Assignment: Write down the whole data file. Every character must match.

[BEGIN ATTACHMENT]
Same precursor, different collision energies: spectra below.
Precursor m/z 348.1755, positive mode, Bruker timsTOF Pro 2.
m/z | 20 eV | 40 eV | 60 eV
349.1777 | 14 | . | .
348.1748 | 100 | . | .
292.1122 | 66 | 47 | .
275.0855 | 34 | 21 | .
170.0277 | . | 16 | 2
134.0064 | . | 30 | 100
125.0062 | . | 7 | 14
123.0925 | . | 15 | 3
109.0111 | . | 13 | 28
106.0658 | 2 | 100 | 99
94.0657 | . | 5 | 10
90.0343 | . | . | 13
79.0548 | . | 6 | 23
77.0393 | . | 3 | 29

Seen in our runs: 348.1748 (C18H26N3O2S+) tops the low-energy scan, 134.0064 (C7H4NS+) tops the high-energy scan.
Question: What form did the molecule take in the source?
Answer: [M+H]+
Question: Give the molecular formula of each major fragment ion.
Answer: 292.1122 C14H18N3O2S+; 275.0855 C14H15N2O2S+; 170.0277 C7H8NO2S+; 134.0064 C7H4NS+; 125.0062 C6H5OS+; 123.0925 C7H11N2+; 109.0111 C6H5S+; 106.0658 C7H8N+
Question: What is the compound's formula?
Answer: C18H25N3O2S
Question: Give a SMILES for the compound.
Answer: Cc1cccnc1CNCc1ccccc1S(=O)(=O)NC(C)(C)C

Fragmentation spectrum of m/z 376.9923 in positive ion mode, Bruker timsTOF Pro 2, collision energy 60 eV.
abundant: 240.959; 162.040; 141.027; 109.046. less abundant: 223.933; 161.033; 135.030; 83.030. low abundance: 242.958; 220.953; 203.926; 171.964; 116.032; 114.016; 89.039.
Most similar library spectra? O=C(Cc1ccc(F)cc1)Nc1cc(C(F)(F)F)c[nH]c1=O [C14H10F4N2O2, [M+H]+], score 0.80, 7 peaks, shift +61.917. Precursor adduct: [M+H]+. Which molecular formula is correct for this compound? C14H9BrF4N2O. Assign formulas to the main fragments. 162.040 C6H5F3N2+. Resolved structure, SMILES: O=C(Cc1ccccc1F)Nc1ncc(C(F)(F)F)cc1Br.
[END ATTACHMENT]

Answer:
Same precursor, different collision energies: spectra below.
Precursor m/z 348.1755, positive mode, Bruker timsTOF Pro 2.
m/z | 20 eV | 40 eV | 60 eV
349.1777 | 14 | . | .
348.1748 | 100 | . | .
292.1122 | 66 | 47 | .
275.0855 | 34 | 21 | .
170.0277 | . | 16 | 2
134.0064 | . | 30 | 100
125.0062 | . | 7 | 14
123.0925 | . | 15 | 3
109.0111 | . | 13 | 28
106.0658 | 2 | 100 | 99
94.0657 | . | 5 | 10
90.0343 | . | . | 13
79.0548 | . | 6 | 23
77.0393 | . | 3 | 29

Seen in our runs: 348.1748 (C18H26N3O2S+) tops the low-energy scan, 134.0064 (C7H4NS+) tops the high-energy scan.
Question: What form did the molecule take in the source?
Answer: [M+H]+
Question: Give the molecular formula of each major fragment ion.
Answer: 292.1122 C14H18N3O2S+; 275.0855 C14H15N2O2S+; 170.0277 C7H8NO2S+; 134.0064 C7H4NS+; 125.0062 C6H5OS+; 123.0925 C7H11N2+; 109.0111 C6H5S+; 106.0658 C7H8N+
Question: What is the compound's formula?
Answer: C18H25N3O2S
Question: Give a SMILES for the compound.
Answer: Cc1cccnc1CNCc1ccccc1S(=O)(=O)NC(C)(C)C

Fragmentation spectrum of m/z 376.9923 in positive ion mode, Bruker timsTOF Pro 2, collision energy 60 eV.
abundant: 240.959; 162.040; 141.027; 109.046. less abundant: 223.933; 161.033; 135.030; 83.030. low abundance: 242.958; 220.953; 203.926; 171.964; 116.032; 114.016; 89.039.
Most similar library spectra? O=C(Cc1ccc(F)cc1)Nc1cc(C(F)(F)F)c[nH]c1=O [C14H10F4N2O2, [M+H]+], score 0.80, 7 peaks, shift +61.917. Precursor adduct: [M+H]+. Which molecular formula is correct for this compound? C14H9BrF4N2O. Assign formulas to the main fragments. 162.040 C6H5F3N2+. Resolved structure, SMILES: O=C(Cc1ccccc1F)Nc1ncc(C(F)(F)F)cc1Br.